An hour before the girl was due to wake, the Bondsman rose and scouted the area. He walked along the edge of the valley, then took a quick sprint through the forest to the furthest ridge he could see. There he took out a monocular, and raised it to one of his eyes. Steadily, he glassed the area below.
Beyond the foothills was another plain, and beyond that, the Port. A large city, much of it was taken up by huge landing fields. On a good day, hundreds, perhaps thousands of trans-atmospheric craft could land there. It was no wonder the rebels had laid siege to it.
The city was on fire. The fields were pock-marked with craters. Yet still, there were ships there, protected by a ring of defenses. As the Bondsman swept his vision back and forth, he watched a rebel war party launch a faltering attack, their scattered a-grav tanks and missiles shot down by sentry turrets. He could see standards hanging from some of the vessels still sitting idle on the landing field. One bore the sigil and colors of the LeNoy.
“Well,” he murmured, “At least they haven’t cut and run yet.”
He returned to the camp, picking his way through fallen tree limbs and scrabbling across barren rock. Reaching the tent by the river, he saw that it was still and quiet.
“Hey,” he called as he approached. “Wake up! We don’t have time for you to sleep in.”
“I don’t think you’ve got much time left at all, actually.”
The voice was mockingly loud. Tenlok knew that tone, the sort only used by someone pointing a gun at your back. He froze in place. Boots crunched in the snow behind him.
“It’s alright. You can turn around, pal.”
Slowly, Tenlok did as he was bid.
Two figures were standing in front of him, weapons leveled at his chest. A third, the speaker, was perched nonchalantly atop a boulder a dozen paces away. He was a thin, rangy man, snow goggles pushed rakishly up on his forehead, rifle across his shoulders as if he hadn’t a care in the world. His comrades, however, kept their guns steady and glowered at Tenlok. One was massive woman, hardened muscle apparent beneath the sleeves of her cold-suit. The other was a small man with a face like a slab of raw meat.
“That’s some armor you’ve got on,” the Thin Man said, swinging the rifle down into his hands and aiming it playfully at Tenlok. “Think it’ll stop a round from this?”
Tenlok inclined his head slightly.
“Is that a maybe? Heh, all that gear looks expensive,” the Thin Man continued. “I’m going to take a wild guess and say you’re not working for the Northern Union, are you?”
Tenlok said nothing.
“ANSWER!” the Big Woman roared.
“No, no, no,” the Thin Man cooed, sliding down off the rock. “He doesn’t have to talk if he doesn’t want to. We’re reasonable people, in the Union. Just want a fair shake for everyone, that’s all. Reasonable, right?”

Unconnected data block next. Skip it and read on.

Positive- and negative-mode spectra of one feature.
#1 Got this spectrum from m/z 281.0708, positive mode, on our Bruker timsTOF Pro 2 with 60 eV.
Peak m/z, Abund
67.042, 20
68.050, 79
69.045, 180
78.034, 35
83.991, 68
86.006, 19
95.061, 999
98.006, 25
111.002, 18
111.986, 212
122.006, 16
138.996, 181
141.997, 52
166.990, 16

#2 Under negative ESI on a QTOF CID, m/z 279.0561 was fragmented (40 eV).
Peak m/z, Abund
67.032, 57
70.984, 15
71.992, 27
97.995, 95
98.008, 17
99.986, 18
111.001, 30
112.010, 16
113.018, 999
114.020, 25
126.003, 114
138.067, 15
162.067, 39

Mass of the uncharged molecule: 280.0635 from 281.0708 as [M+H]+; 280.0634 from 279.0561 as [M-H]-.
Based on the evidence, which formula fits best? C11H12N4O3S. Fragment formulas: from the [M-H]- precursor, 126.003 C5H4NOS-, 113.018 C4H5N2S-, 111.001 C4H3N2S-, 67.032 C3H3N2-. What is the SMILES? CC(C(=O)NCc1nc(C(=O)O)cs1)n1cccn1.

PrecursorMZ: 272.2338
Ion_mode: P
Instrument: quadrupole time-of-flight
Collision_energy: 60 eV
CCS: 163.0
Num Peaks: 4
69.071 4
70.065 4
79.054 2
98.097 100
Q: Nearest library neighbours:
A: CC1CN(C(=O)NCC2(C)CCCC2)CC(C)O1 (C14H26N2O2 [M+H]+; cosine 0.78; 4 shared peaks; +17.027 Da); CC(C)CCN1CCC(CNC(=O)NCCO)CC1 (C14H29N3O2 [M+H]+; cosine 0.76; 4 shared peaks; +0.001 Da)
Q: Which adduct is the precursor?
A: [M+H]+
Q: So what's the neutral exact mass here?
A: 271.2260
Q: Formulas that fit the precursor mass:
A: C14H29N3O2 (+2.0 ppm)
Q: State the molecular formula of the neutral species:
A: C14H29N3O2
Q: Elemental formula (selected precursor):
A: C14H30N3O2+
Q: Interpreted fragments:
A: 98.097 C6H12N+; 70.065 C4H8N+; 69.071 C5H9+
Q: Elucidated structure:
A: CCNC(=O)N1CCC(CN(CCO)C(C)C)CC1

The Bondsman kept his breathing slow and even. The last thing he needed right now was an adrenaline kick. These three were a cut above the rebels he’d come across so far. He scanned the area behind them, searching the tree line for movement, trying to discern whether there were more ambushers waiting out of sight.
No, he decided. They were confident, but not over-confident. All three kept a good distance from him; never took their eyes off of him. The Thin Man did love to hear himself talk, though.
“You can tell a lot from how someone looks,” he said. “How they dress. Me, I’m a working man! Look at this coat: second hand. Goggles, got from my pa, he was a snow-cutter, second generation. This gun? Well, yeah, this was expensive. But worth it for a good cause, am I right? Now you…”
The Thin Man pointed a finger at Tenlok. The Bondsman couldn’t fathom what the theatrics were in aid of. He noticed the Big Woman glaring at him, but Meat Face seemed to be flicking his eyes back and forth across the river bank.
“Expensive armor. Weapons from all over. And that thing on your face,” the rebel said. “You’re a mercenary, aren’t you? And mercenaries follow the money. Not a lot of money on our side, so you must be working for the opposition. Am I close?”
The Thin Man grinned at Tenlok.
“I think we should kill him,” the Big Woman grunted. Meat Face nodded silently.
“Not unless we have to,” the Thin Man said. “Well, how about it? Whose side are you on?”
“I’m working a contract,” Tenlok replied. “Sides don’t come in to it.”
“Mmmm, yeah, I figured. So what’s the job, can I ask?”
“That’d be a breach of professional ethics,” the Bondsman said evenly.
The Thin Man laughed. It was too loud, too high-pitched. There was a tinge of hysteria fraying at the edges of the sound. Tenlok could tell he had been at war a long time.
“You scouting?” the Thin Man asked. “No, can’t be. We wouldn’t have caught you if you knew the land. And that tent, that’s built for two, isn’t it?”
So, Tenlok realized. That was the Thin Man’s game.
“You’re a Bondsman. A bodyguard, a very expensive bodyguard. Which means some rich bastard is hiding nearby, doesn’t it? You two work out a little hiding spot, huh? Maybe just before you went to bed? ‘If there’s trouble, get behind the red tree’, sort of a thing?”
Tenlok breathed out. He hadn’t done that, actually. Mind too distracted by the girl nearly drowning last night, and her incessant questions before she went to sleep, he’d neglected yet another vital ritual.
“Why don’t we speed this up,” the Thin Man said. “Call your boss out. We’re not going to hurt him, he’s a good bargaining chip. Command will make sure you get full pay for your work, too. Everybody wins.”
Something caught Tenlok’s eye on the far side of the river. A faint shimmer, coming from a thicket of pale shrubs bunched around a gnarled tree. He breathed in, feeling the stimulants start to flow into his body. Beneath his mask, he smiled.
“Enough!” the Big Woman roared, thrusting the muzzle of her gun at Tenlok. “Start talking, or I’ll blast your damn head off!”
“Honestly, even at this range I’d go for center mass,” Tenlok replied, his voice loud enough to carry across the river. He nodded his head at the Big Woman deliberately.
There was a loud crack, and she collapsed. Not waiting for the girl to line up a second shot, Tenlok lunged at the meat-faced gunman. The rebel’s weapon was up and barking, rounds sparking off of Tenlok’s armor as he slammed into the little man. He grabbed the barrel of the weapon and ripped it out of his enemy’s hand, striking him in the face simultaneously.
Meat Face shrieked, and Tenlok’s boot connected hard with his groin. As the rebel fell to the ground, the Bondsman took the smoking rifle and smashed the stock repeatedly into the man’s head, turning it to pulp by the fourth blow.
Something hard hit him in the back, knocking Tenlok sideways. The Big Woman was still alive, her cold-suit torn and stained crimson. She reared back for a second blow of her fists, but Tenlok’s dagger was out and ready in a flash. He struck high with his empty left hand, while his right punched into her stomach, chest, and thigh in a flurry of blows, over and over. In heartbeats he had opened a dozen wounds, and soon the color had drained from the Big Woman’s face. She pitched back into the snow.